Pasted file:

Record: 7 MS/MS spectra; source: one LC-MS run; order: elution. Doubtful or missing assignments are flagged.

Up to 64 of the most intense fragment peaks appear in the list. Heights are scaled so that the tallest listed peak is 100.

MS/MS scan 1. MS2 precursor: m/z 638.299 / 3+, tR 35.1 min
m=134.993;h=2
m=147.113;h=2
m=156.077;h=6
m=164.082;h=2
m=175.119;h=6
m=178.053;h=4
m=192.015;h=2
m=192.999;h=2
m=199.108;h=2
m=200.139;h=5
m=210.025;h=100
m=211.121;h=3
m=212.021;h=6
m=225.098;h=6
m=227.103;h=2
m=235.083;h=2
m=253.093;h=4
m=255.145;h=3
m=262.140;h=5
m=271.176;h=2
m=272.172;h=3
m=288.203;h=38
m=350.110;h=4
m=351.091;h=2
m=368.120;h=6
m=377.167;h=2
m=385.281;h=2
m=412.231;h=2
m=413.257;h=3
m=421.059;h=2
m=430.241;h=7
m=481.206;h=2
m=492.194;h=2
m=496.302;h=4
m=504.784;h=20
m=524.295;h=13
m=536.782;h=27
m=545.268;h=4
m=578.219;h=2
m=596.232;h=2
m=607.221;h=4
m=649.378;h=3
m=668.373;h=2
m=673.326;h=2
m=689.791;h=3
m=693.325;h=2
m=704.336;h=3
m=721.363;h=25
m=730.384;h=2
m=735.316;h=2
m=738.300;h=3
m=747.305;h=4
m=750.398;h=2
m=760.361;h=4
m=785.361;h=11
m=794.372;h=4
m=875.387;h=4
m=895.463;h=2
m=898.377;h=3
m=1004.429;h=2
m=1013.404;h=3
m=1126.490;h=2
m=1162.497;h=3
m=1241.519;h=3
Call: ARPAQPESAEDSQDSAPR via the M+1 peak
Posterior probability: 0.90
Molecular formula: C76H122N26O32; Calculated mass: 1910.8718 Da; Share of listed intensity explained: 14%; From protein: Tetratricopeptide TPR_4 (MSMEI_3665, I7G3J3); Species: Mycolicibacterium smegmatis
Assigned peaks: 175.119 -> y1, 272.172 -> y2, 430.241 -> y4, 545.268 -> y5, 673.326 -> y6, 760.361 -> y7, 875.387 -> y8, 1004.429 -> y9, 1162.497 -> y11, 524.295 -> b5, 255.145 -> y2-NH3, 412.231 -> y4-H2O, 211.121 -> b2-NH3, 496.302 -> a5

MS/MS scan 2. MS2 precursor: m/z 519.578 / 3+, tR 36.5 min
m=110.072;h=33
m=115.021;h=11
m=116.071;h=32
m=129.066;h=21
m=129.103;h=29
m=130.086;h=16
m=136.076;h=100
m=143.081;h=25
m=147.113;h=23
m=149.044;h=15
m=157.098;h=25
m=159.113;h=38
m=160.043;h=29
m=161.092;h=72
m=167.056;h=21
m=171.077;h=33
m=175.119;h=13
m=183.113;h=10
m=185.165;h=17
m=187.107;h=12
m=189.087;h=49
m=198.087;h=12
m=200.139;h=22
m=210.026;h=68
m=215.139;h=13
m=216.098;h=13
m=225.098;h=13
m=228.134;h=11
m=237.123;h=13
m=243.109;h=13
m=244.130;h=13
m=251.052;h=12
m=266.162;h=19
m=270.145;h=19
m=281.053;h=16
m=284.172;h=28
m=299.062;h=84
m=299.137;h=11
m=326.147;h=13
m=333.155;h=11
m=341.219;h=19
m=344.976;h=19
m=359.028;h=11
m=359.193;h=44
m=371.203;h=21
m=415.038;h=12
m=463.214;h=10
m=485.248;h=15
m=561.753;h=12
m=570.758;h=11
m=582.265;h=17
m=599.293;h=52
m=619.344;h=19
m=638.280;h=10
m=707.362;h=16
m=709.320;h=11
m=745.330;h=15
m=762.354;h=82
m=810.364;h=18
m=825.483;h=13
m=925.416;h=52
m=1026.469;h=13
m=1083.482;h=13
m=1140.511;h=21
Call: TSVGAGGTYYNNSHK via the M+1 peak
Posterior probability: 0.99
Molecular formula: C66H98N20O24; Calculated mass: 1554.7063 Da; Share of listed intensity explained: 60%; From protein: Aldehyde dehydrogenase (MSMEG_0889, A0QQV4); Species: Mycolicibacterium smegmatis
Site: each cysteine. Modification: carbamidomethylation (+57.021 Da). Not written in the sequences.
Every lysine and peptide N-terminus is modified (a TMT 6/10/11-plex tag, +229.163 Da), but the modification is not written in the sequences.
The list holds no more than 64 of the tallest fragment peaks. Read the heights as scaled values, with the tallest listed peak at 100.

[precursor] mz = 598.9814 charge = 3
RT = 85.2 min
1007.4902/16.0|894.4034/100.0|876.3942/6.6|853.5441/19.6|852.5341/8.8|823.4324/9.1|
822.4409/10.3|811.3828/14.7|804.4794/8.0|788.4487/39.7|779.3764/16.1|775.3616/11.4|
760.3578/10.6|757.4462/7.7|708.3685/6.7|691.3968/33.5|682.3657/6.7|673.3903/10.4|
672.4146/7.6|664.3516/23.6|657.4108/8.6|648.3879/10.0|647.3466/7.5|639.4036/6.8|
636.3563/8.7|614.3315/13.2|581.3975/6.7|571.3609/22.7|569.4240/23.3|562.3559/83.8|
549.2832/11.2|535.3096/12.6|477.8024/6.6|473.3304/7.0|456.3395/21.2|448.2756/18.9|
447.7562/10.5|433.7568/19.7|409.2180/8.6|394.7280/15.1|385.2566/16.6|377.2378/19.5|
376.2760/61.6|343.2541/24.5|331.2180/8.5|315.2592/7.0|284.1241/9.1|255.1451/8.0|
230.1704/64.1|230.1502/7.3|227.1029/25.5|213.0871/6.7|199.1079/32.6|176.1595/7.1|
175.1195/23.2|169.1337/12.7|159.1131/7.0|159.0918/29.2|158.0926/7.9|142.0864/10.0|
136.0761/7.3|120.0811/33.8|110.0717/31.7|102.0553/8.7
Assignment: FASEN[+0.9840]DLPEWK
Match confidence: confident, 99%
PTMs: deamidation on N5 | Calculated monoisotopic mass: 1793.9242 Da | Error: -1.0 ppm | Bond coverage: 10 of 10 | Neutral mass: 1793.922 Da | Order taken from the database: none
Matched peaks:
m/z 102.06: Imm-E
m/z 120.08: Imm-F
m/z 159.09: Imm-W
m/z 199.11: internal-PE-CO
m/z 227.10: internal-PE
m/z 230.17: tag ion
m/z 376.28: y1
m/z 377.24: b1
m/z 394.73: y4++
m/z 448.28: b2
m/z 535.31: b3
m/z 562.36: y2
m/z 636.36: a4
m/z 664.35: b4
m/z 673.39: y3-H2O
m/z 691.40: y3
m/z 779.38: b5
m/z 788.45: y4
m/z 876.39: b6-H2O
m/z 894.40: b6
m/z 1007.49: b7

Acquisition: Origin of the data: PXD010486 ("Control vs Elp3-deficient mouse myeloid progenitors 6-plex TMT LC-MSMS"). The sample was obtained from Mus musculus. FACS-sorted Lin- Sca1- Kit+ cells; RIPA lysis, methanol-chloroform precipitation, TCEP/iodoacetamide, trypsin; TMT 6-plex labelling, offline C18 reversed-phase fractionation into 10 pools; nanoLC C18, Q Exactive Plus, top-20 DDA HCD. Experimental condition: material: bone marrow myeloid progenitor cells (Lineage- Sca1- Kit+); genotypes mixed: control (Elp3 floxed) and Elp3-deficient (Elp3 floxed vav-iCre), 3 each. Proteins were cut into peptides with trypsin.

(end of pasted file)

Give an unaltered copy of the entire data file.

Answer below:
Record: 7 MS/MS spectra; source: one LC-MS run; order: elution. Doubtful or missing assignments are flagged.

Up to 64 of the most intense fragment peaks appear in the list. Heights are scaled so that the tallest listed peak is 100.

MS/MS scan 1. MS2 precursor: m/z 638.299 / 3+, tR 35.1 min
m=134.993;h=2
m=147.113;h=2
m=156.077;h=6
m=164.082;h=2
m=175.119;h=6
m=178.053;h=4
m=192.015;h=2
m=192.999;h=2
m=199.108;h=2
m=200.139;h=5
m=210.025;h=100
m=211.121;h=3
m=212.021;h=6
m=225.098;h=6
m=227.103;h=2
m=235.083;h=2
m=253.093;h=4
m=255.145;h=3
m=262.140;h=5
m=271.176;h=2
m=272.172;h=3
m=288.203;h=38
m=350.110;h=4
m=351.091;h=2
m=368.120;h=6
m=377.167;h=2
m=385.281;h=2
m=412.231;h=2
m=413.257;h=3
m=421.059;h=2
m=430.241;h=7
m=481.206;h=2
m=492.194;h=2
m=496.302;h=4
m=504.784;h=20
m=524.295;h=13
m=536.782;h=27
m=545.268;h=4
m=578.219;h=2
m=596.232;h=2
m=607.221;h=4
m=649.378;h=3
m=668.373;h=2
m=673.326;h=2
m=689.791;h=3
m=693.325;h=2
m=704.336;h=3
m=721.363;h=25
m=730.384;h=2
m=735.316;h=2
m=738.300;h=3
m=747.305;h=4
m=750.398;h=2
m=760.361;h=4
m=785.361;h=11
m=794.372;h=4
m=875.387;h=4
m=895.463;h=2
m=898.377;h=3
m=1004.429;h=2
m=1013.404;h=3
m=1126.490;h=2
m=1162.497;h=3
m=1241.519;h=3
Call: ARPAQPESAEDSQDSAPR via the M+1 peak
Posterior probability: 0.90
Molecular formula: C76H122N26O32; Calculated mass: 1910.8718 Da; Share of listed intensity explained: 14%; From protein: Tetratricopeptide TPR_4 (MSMEI_3665, I7G3J3); Species: Mycolicibacterium smegmatis
Assigned peaks: 175.119 -> y1, 272.172 -> y2, 430.241 -> y4, 545.268 -> y5, 673.326 -> y6, 760.361 -> y7, 875.387 -> y8, 1004.429 -> y9, 1162.497 -> y11, 524.295 -> b5, 255.145 -> y2-NH3, 412.231 -> y4-H2O, 211.121 -> b2-NH3, 496.302 -> a5

MS/MS scan 2. MS2 precursor: m/z 519.578 / 3+, tR 36.5 min
m=110.072;h=33
m=115.021;h=11
m=116.071;h=32
m=129.066;h=21
m=129.103;h=29
m=130.086;h=16
m=136.076;h=100
m=143.081;h=25
m=147.113;h=23
m=149.044;h=15
m=157.098;h=25
m=159.113;h=38
m=160.043;h=29
m=161.092;h=72
m=167.056;h=21
m=171.077;h=33
m=175.119;h=13
m=183.113;h=10
m=185.165;h=17
m=187.107;h=12
m=189.087;h=49
m=198.087;h=12
m=200.139;h=22
m=210.026;h=68
m=215.139;h=13
m=216.098;h=13
m=225.098;h=13
m=228.134;h=11
m=237.123;h=13
m=243.109;h=13
m=244.130;h=13
m=251.052;h=12
m=266.162;h=19
m=270.145;h=19
m=281.053;h=16
m=284.172;h=28
m=299.062;h=84
m=299.137;h=11
m=326.147;h=13
m=333.155;h=11
m=341.219;h=19
m=344.976;h=19
m=359.028;h=11
m=359.193;h=44
m=371.203;h=21
m=415.038;h=12
m=463.214;h=10
m=485.248;h=15
m=561.753;h=12
m=570.758;h=11
m=582.265;h=17
m=599.293;h=52
m=619.344;h=19
m=638.280;h=10
m=707.362;h=16
m=709.320;h=11
m=745.330;h=15
m=762.354;h=82
m=810.364;h=18
m=825.483;h=13
m=925.416;h=52
m=1026.469;h=13
m=1083.482;h=13
m=1140.511;h=21
Call: TSVGAGGTYYNNSHK via the M+1 peak
Posterior probability: 0.99
Molecular formula: C66H98N20O24; Calculated mass: 1554.7063 Da; Share of listed intensity explained: 60%; From protein: Aldehyde dehydrogenase (MSMEG_0889, A0QQV4); Species: Mycolicibacterium smegmatis
Site: each cysteine. Modification: carbamidomethylation (+57.021 Da). Not written in the sequences.
Every lysine and peptide N-terminus is modified (a TMT 6/10/11-plex tag, +229.163 Da), but the modification is not written in the sequences.
The list holds no more than 64 of the tallest fragment peaks. Read the heights as scaled values, with the tallest listed peak at 100.

[precursor] mz = 598.9814 charge = 3
RT = 85.2 min
1007.4902/16.0|894.4034/100.0|876.3942/6.6|853.5441/19.6|852.5341/8.8|823.4324/9.1|
822.4409/10.3|811.3828/14.7|804.4794/8.0|788.4487/39.7|779.3764/16.1|775.3616/11.4|
760.3578/10.6|757.4462/7.7|708.3685/6.7|691.3968/33.5|682.3657/6.7|673.3903/10.4|
672.4146/7.6|664.3516/23.6|657.4108/8.6|648.3879/10.0|647.3466/7.5|639.4036/6.8|
636.3563/8.7|614.3315/13.2|581.3975/6.7|571.3609/22.7|569.4240/23.3|562.3559/83.8|
549.2832/11.2|535.3096/12.6|477.8024/6.6|473.3304/7.0|456.3395/21.2|448.2756/18.9|
447.7562/10.5|433.7568/19.7|409.2180/8.6|394.7280/15.1|385.2566/16.6|377.2378/19.5|
376.2760/61.6|343.2541/24.5|331.2180/8.5|315.2592/7.0|284.1241/9.1|255.1451/8.0|
230.1704/64.1|230.1502/7.3|227.1029/25.5|213.0871/6.7|199.1079/32.6|176.1595/7.1|
175.1195/23.2|169.1337/12.7|159.1131/7.0|159.0918/29.2|158.0926/7.9|142.0864/10.0|
136.0761/7.3|120.0811/33.8|110.0717/31.7|102.0553/8.7
Assignment: FASEN[+0.9840]DLPEWK
Match confidence: confident, 99%
PTMs: deamidation on N5 | Calculated monoisotopic mass: 1793.9242 Da | Error: -1.0 ppm | Bond coverage: 10 of 10 | Neutral mass: 1793.922 Da | Order taken from the database: none
Matched peaks:
m/z 102.06: Imm-E
m/z 120.08: Imm-F
m/z 159.09: Imm-W
m/z 199.11: internal-PE-CO
m/z 227.10: internal-PE
m/z 230.17: tag ion
m/z 376.28: y1
m/z 377.24: b1
m/z 394.73: y4++
m/z 448.28: b2
m/z 535.31: b3
m/z 562.36: y2
m/z 636.36: a4
m/z 664.35: b4
m/z 673.39: y3-H2O
m/z 691.40: y3
m/z 779.38: b5
m/z 788.45: y4
m/z 876.39: b6-H2O
m/z 894.40: b6
m/z 1007.49: b7

Acquisition: Origin of the data: PXD010486 ("Control vs Elp3-deficient mouse myeloid progenitors 6-plex TMT LC-MSMS"). The sample was obtained from Mus musculus. FACS-sorted Lin- Sca1- Kit+ cells; RIPA lysis, methanol-chloroform precipitation, TCEP/iodoacetamide, trypsin; TMT 6-plex labelling, offline C18 reversed-phase fractionation into 10 pools; nanoLC C18, Q Exactive Plus, top-20 DDA HCD. Experimental condition: material: bone marrow myeloid progenitor cells (Lineage- Sca1- Kit+); genotypes mixed: control (Elp3 floxed) and Elp3-deficient (Elp3 floxed vav-iCre), 3 each. Proteins were cut into peptides with trypsin.